James Smith, pioneer, was born in Franklin county, Pennsylvania, in 1737. When he was eighteen years of age he was captured by the Indians, was adopted into one of their tribes, and lived with them as one of themselves until his escape in 1759. He became a lieutenant under General Bouquet during the expedition against the Ohio Indians in 1764, and was captain of a company of rangers in Lord Dunmore’s War. In 1775 he was promoted to major of militia. He served in the Pennsylvania convention in 1776, and in the assembly in 1776-77. In the latter year he was commissioned colonel in command on the frontiers, and performed distinguished services. Smith moved to Kentucky in 1788. He was a member of the Danville convention, and represented Bourbon county for many years in the legislature. He died in Washington county, Kentucky, in 1812. The following narrative of his experience as member of an Indian tribe is from his own book entitled “Remarkable Adventures in the Life and Travels of Colonel James Smith,” printed at Lexington, Kentucky, in 1799. It affords a striking contrast to the terrible experiences of the other captives whose stories are republished in this book; for he was well treated, and stayed so long with his red captors that he acquired expert knowledge of their arts and customs, and deep insight into their character.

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Slave Narrative of Mattie Hariman

Person Interviewed: Mattie Hariman Location: Oklahoma City, Oklahoma Place of Birth: Gunalis, Texas Date of Birth: January 2, 1859 Age: 78 I was born January 2, 1859, at Gunalis, Texas. My father’s name was William Tensley and my mother’s name Mildred Howard. They was brought from Virginia. I did have 8 brothers and sisters but all of them are dead. My Master was name William Henry Edward. Since I was too young to work I nursed my sisters’ children while they worked. The cooking was done all up to the general kitchen at Masters house and when slaves come from work they would send their children up to the kitchen to bring their meals to their homes in the quarters. Our Mistress would have one of the cooks to dish up vegetables and she herself would slice or serve the meat to see that it wasn’t wasted, as seemingly it was thought so precious. As my mother worked ’round the Big House quite a deal I would go up to the Big House with her and play with the white children who seemed to like for me to come to play with them. One day in anger while playing I called one of the white girls. “old black dog” and they pretended they would tell their mother (my Mistress) about it. I was scared, as they saw, and they...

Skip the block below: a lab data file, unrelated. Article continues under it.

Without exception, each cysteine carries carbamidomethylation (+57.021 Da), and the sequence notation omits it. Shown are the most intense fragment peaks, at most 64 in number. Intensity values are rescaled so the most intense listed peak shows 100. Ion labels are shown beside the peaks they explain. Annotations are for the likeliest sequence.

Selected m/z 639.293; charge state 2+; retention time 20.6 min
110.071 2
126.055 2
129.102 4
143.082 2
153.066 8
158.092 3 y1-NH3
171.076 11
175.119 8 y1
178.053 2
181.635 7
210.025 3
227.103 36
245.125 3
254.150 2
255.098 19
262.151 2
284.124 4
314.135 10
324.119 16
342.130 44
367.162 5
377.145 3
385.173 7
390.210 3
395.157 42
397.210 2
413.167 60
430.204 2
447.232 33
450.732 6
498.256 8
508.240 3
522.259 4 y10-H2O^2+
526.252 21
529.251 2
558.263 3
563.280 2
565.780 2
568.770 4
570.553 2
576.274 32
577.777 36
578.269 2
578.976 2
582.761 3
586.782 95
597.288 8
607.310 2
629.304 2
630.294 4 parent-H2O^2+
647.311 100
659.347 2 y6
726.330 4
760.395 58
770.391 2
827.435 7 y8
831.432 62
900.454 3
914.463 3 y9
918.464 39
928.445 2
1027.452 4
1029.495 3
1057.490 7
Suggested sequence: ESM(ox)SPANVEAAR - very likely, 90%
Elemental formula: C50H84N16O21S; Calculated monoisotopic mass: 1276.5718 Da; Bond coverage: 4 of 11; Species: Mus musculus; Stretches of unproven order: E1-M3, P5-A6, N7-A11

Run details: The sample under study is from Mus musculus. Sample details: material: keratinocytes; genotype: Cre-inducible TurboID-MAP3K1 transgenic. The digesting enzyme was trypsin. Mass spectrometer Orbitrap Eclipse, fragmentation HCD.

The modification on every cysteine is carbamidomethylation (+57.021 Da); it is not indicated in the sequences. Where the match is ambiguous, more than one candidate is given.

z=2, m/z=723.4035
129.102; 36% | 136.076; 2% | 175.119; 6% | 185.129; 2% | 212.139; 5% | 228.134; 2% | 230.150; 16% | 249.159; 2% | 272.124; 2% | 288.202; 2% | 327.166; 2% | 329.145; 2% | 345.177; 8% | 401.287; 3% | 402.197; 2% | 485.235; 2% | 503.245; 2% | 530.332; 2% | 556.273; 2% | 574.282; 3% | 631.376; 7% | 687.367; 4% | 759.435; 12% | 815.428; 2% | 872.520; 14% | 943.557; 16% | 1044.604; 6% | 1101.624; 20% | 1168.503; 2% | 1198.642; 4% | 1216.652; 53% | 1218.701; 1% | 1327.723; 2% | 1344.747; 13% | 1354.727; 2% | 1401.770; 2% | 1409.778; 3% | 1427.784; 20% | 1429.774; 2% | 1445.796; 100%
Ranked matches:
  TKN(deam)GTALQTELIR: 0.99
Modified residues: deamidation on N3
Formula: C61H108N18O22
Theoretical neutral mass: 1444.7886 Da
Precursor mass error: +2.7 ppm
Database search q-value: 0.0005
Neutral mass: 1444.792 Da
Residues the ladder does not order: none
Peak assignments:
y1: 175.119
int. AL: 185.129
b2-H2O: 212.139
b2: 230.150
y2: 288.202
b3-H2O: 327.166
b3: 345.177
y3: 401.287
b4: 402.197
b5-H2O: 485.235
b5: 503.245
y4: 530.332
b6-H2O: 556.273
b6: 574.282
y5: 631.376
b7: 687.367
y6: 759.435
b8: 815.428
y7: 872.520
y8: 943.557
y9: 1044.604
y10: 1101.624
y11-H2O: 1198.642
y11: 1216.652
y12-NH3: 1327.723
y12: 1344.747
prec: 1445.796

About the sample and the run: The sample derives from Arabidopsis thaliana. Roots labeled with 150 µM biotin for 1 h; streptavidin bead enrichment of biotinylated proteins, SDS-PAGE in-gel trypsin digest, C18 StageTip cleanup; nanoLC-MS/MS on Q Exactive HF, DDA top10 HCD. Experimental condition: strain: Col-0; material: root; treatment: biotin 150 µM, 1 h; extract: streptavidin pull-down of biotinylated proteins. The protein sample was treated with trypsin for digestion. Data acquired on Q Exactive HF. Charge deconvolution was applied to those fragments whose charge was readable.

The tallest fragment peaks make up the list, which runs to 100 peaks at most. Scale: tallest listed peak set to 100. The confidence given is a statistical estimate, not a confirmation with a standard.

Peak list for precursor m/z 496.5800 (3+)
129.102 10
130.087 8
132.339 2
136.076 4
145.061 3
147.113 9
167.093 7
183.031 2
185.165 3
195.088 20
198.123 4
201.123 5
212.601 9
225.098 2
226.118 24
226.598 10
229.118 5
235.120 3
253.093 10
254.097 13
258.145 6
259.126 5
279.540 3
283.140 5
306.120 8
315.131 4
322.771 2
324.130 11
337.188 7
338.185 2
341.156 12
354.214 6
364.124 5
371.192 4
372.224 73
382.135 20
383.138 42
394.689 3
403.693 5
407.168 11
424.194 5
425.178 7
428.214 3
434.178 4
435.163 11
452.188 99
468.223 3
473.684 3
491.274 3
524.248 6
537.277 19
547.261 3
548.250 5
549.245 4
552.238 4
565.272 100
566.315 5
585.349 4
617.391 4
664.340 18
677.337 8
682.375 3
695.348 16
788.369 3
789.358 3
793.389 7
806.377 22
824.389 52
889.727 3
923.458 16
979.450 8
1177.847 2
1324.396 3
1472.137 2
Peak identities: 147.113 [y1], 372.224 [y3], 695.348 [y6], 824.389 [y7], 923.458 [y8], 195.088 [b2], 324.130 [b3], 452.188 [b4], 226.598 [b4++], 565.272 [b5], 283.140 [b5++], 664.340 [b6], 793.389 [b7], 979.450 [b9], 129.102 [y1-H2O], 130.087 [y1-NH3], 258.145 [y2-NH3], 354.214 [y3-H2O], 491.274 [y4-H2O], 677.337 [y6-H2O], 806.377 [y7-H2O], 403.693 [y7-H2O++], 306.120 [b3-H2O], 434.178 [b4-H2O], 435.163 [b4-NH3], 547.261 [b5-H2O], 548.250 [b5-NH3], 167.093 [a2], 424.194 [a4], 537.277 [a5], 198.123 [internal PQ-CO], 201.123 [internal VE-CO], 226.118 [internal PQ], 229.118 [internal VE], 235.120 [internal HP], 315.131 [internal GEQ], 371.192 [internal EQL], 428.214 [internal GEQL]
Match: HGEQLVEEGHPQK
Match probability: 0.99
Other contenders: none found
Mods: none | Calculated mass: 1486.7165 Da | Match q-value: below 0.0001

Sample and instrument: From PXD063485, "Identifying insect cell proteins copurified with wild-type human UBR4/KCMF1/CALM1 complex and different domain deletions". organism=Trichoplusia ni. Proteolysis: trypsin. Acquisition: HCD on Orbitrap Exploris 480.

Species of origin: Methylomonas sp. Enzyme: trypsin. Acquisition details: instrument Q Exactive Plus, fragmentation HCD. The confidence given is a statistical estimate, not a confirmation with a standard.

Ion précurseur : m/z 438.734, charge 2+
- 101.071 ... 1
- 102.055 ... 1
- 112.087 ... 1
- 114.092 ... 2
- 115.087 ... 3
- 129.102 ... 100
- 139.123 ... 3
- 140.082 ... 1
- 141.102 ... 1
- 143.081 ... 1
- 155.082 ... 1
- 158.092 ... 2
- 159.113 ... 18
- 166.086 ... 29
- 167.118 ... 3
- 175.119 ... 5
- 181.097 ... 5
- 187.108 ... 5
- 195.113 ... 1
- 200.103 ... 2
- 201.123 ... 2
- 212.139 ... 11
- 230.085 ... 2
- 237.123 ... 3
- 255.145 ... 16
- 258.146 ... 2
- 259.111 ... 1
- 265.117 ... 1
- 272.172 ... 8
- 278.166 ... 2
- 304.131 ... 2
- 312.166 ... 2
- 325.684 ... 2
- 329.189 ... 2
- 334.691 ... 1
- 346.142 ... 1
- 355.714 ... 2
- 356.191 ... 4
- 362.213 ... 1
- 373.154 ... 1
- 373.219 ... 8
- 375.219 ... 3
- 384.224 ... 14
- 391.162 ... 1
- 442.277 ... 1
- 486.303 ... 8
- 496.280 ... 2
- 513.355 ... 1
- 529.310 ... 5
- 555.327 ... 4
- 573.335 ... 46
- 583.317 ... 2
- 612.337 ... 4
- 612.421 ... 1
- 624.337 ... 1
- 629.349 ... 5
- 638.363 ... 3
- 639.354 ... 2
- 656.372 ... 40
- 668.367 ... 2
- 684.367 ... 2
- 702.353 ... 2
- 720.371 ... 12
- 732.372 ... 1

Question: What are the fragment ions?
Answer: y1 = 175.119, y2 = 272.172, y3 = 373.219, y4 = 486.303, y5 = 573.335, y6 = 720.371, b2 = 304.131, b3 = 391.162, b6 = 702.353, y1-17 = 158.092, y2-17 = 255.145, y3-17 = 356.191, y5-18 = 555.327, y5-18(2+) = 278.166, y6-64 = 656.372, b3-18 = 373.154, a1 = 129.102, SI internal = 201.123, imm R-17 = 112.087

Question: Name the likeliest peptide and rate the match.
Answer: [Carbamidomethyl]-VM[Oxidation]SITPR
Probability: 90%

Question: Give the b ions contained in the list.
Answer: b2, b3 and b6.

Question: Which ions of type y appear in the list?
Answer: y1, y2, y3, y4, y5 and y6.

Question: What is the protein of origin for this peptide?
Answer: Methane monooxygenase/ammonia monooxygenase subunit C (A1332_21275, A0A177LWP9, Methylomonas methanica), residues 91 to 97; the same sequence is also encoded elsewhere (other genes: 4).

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Biography of Thomas Edward

Thomas Edward, Shoemaker. It is the object of this volume to set forth the lives of working men who through industry, perseverance, and high principle have raised themselves by their own exertions from humble beginnings. Raised themselves! Yes; but to what? Not merely, let us hope, to wealth and position, not merely to worldly respect and high office, but to some conspicuous field of real usefulness to their fellow men. Those whose lives we have hitherto examined did so raise themselves by their own strenuous energy and self-education. Either, like Garfield and Franklin, they served the State zealously in peace or war; or else, like Stephenson and Telford, they improved human life by their inventions and engineering works; or, again, like Herschel and Fraunhofer, they added to the wide field of scientific knowledge; or finally, like Millet and Gibson, they beautified the world with their noble and inspiring artistic productions. But in every one of these cases, the men whose lives we have been here considering did actually rise, sooner or later, from the class of labourers into some other class socially and monetarily superior to it. Though they did great good in other ways to others, they did still as a matter of fact succeed themselves in quitting the rank in which they were born, and rising to some other rank more or less completely above it. Now,...